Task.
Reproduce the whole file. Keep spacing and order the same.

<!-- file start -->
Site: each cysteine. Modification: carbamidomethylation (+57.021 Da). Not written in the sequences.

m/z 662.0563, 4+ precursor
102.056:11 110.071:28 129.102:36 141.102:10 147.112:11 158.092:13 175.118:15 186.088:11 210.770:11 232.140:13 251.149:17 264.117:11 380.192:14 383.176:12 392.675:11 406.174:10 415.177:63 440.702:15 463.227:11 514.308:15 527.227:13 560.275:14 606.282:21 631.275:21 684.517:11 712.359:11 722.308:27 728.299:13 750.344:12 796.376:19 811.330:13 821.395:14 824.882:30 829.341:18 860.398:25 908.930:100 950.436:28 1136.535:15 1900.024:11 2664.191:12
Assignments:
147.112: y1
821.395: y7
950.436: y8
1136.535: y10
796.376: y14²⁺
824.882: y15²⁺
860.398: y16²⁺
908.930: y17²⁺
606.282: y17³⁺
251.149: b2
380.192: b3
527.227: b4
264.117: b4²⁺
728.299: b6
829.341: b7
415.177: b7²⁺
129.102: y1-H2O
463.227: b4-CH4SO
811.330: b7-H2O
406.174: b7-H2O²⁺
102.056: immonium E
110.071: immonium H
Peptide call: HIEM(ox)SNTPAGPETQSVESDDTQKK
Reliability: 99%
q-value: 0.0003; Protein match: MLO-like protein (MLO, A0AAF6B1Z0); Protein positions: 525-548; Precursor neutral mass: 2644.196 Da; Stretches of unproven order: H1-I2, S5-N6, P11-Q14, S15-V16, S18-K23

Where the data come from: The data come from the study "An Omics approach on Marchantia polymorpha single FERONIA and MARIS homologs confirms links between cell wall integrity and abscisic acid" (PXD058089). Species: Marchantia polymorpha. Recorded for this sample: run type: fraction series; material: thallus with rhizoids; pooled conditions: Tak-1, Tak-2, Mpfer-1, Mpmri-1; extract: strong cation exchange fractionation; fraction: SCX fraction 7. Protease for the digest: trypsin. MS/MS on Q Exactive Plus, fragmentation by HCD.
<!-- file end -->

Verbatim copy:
Site: each cysteine. Modification: carbamidomethylation (+57.021 Da). Not written in the sequences.

m/z 662.0563, 4+ precursor
102.056:11 110.071:28 129.102:36 141.102:10 147.112:11 158.092:13 175.118:15 186.088:11 210.770:11 232.140:13 251.149:17 264.117:11 380.192:14 383.176:12 392.675:11 406.174:10 415.177:63 440.702:15 463.227:11 514.308:15 527.227:13 560.275:14 606.282:21 631.275:21 684.517:11 712.359:11 722.308:27 728.299:13 750.344:12 796.376:19 811.330:13 821.395:14 824.882:30 829.341:18 860.398:25 908.930:100 950.436:28 1136.535:15 1900.024:11 2664.191:12
Assignments:
147.112: y1
821.395: y7
950.436: y8
1136.535: y10
796.376: y14²⁺
824.882: y15²⁺
860.398: y16²⁺
908.930: y17²⁺
606.282: y17³⁺
251.149: b2
380.192: b3
527.227: b4
264.117: b4²⁺
728.299: b6
829.341: b7
415.177: b7²⁺
129.102: y1-H2O
463.227: b4-CH4SO
811.330: b7-H2O
406.174: b7-H2O²⁺
102.056: immonium E
110.071: immonium H
Peptide call: HIEM(ox)SNTPAGPETQSVESDDTQKK
Reliability: 99%
q-value: 0.0003; Protein match: MLO-like protein (MLO, A0AAF6B1Z0); Protein positions: 525-548; Precursor neutral mass: 2644.196 Da; Stretches of unproven order: H1-I2, S5-N6, P11-Q14, S15-V16, S18-K23

Where the data come from: The data come from the study "An Omics approach on Marchantia polymorpha single FERONIA and MARIS homologs confirms links between cell wall integrity and abscisic acid" (PXD058089). Species: Marchantia polymorpha. Recorded for this sample: run type: fraction series; material: thallus with rhizoids; pooled conditions: Tak-1, Tak-2, Mpfer-1, Mpmri-1; extract: strong cation exchange fractionation; fraction: SCX fraction 7. Protease for the digest: trypsin. MS/MS on Q Exactive Plus, fragmentation by HCD.